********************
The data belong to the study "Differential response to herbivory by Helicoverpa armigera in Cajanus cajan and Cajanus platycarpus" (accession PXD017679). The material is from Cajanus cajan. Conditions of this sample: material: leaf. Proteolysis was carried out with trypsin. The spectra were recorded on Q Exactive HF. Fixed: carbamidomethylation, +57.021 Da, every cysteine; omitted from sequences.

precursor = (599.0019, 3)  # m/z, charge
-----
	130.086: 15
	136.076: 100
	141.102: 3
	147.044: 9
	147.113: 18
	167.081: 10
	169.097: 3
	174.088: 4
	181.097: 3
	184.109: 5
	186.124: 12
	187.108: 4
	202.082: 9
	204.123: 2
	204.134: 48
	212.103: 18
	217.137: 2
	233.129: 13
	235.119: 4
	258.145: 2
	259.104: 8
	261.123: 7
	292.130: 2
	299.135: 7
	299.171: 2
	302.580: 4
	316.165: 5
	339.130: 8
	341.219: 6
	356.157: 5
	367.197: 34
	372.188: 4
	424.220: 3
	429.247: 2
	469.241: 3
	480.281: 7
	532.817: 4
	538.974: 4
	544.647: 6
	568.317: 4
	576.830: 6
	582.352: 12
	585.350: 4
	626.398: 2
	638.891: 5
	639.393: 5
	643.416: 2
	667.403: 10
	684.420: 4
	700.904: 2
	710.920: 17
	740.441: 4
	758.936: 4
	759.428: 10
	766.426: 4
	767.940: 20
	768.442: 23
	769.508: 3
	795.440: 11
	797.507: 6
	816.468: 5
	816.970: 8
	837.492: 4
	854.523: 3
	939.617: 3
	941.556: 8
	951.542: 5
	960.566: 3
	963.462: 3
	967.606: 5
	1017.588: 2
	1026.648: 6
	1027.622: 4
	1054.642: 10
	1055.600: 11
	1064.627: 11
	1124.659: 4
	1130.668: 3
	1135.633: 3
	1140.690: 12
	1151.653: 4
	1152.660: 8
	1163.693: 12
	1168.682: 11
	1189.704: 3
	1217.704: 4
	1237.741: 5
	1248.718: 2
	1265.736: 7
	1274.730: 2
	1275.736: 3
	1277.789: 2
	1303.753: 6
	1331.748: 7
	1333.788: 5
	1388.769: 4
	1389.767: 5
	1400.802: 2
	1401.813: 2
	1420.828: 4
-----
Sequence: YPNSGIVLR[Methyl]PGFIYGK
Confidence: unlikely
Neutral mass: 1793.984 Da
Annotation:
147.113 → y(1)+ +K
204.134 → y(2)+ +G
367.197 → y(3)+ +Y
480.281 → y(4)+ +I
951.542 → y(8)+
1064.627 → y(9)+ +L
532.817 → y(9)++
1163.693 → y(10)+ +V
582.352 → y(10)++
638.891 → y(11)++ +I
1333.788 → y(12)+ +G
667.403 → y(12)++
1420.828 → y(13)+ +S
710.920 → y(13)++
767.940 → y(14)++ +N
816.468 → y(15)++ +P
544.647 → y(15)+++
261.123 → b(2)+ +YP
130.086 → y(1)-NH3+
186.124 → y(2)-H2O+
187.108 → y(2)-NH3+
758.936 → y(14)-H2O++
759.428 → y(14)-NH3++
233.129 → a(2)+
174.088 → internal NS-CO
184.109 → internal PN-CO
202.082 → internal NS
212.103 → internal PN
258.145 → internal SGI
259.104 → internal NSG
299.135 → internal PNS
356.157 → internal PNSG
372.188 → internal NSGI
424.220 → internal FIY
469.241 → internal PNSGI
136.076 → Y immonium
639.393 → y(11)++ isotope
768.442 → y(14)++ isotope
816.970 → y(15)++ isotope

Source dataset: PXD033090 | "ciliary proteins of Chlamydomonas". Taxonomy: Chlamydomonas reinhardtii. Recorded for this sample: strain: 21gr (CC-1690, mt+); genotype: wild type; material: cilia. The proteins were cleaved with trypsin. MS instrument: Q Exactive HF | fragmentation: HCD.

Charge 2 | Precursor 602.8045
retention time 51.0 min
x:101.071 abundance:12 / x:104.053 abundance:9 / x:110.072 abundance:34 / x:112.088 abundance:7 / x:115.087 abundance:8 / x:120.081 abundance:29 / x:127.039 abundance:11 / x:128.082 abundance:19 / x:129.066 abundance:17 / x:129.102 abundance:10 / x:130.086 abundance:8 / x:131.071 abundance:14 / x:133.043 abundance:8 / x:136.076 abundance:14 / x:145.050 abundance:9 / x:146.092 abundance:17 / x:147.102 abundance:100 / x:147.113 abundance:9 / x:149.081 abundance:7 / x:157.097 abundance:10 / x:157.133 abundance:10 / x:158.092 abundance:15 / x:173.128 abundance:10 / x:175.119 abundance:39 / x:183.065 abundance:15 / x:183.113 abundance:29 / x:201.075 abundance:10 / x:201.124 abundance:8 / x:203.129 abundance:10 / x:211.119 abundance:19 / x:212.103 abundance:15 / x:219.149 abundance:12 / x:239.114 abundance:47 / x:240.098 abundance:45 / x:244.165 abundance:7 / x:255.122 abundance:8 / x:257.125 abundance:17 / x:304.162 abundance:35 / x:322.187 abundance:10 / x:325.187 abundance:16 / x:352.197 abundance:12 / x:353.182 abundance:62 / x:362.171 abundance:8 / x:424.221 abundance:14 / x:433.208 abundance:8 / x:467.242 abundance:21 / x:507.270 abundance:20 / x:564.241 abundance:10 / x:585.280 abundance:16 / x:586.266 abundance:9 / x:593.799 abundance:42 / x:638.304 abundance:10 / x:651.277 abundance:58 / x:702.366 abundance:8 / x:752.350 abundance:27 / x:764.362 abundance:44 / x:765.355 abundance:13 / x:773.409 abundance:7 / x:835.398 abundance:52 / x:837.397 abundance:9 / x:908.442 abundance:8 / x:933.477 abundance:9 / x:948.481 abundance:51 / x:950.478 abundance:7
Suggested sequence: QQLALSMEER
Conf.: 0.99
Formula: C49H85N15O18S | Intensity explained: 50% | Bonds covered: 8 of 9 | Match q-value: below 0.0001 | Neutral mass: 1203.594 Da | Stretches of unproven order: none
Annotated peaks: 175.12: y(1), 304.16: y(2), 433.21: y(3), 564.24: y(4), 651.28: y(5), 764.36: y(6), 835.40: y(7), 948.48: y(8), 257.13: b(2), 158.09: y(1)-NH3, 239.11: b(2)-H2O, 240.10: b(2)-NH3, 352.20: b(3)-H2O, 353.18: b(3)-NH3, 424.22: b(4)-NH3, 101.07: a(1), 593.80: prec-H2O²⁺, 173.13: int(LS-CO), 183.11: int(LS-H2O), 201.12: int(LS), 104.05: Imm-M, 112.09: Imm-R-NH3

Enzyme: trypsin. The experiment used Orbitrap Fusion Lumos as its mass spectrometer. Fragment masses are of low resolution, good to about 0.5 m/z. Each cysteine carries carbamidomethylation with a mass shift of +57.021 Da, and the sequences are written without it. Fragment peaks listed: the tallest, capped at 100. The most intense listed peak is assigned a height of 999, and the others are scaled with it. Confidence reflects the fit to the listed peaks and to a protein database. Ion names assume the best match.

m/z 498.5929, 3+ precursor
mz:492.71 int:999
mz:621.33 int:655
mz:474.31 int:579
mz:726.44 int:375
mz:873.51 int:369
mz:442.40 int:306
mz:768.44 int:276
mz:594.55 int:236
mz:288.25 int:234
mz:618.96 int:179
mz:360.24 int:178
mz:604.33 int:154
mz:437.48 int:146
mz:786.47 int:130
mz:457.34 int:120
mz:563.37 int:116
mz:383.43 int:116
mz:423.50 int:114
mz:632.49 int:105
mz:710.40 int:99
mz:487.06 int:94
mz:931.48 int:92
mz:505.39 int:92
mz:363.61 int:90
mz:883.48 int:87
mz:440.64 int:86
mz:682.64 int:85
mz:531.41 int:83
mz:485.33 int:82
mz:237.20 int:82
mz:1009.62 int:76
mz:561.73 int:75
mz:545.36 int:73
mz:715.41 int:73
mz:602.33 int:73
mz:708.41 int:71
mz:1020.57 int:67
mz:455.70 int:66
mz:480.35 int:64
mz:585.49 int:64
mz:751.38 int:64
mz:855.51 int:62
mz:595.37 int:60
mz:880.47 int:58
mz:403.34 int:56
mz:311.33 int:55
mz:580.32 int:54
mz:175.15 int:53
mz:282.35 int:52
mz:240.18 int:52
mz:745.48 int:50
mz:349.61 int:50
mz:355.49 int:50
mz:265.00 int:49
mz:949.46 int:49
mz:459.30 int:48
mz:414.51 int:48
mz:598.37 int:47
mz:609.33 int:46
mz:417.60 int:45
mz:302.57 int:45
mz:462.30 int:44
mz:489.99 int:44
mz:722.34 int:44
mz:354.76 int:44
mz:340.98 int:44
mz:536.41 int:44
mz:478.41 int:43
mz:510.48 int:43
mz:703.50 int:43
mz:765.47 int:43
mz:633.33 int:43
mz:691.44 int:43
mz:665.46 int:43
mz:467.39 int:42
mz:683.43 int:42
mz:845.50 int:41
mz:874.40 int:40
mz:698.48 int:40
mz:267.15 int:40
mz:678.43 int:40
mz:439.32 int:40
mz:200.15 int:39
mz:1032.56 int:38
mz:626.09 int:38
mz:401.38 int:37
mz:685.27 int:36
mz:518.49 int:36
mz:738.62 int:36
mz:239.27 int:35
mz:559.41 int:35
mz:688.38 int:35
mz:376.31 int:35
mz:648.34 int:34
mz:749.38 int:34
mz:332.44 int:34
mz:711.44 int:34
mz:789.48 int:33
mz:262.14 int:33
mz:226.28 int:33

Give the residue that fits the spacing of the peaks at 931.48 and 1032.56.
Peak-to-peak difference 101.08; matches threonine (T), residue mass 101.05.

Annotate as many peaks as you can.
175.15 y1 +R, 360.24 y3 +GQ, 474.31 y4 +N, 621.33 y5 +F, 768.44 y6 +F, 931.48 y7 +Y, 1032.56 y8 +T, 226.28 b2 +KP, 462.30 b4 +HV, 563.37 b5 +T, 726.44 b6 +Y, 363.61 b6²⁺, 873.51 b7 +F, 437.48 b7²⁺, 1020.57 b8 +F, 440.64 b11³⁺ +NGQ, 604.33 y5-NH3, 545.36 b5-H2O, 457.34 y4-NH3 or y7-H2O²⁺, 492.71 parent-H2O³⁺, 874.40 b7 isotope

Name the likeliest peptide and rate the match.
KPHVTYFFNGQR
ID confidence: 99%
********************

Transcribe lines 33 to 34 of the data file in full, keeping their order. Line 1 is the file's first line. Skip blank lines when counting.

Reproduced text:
	356.157: 5
	367.197: 34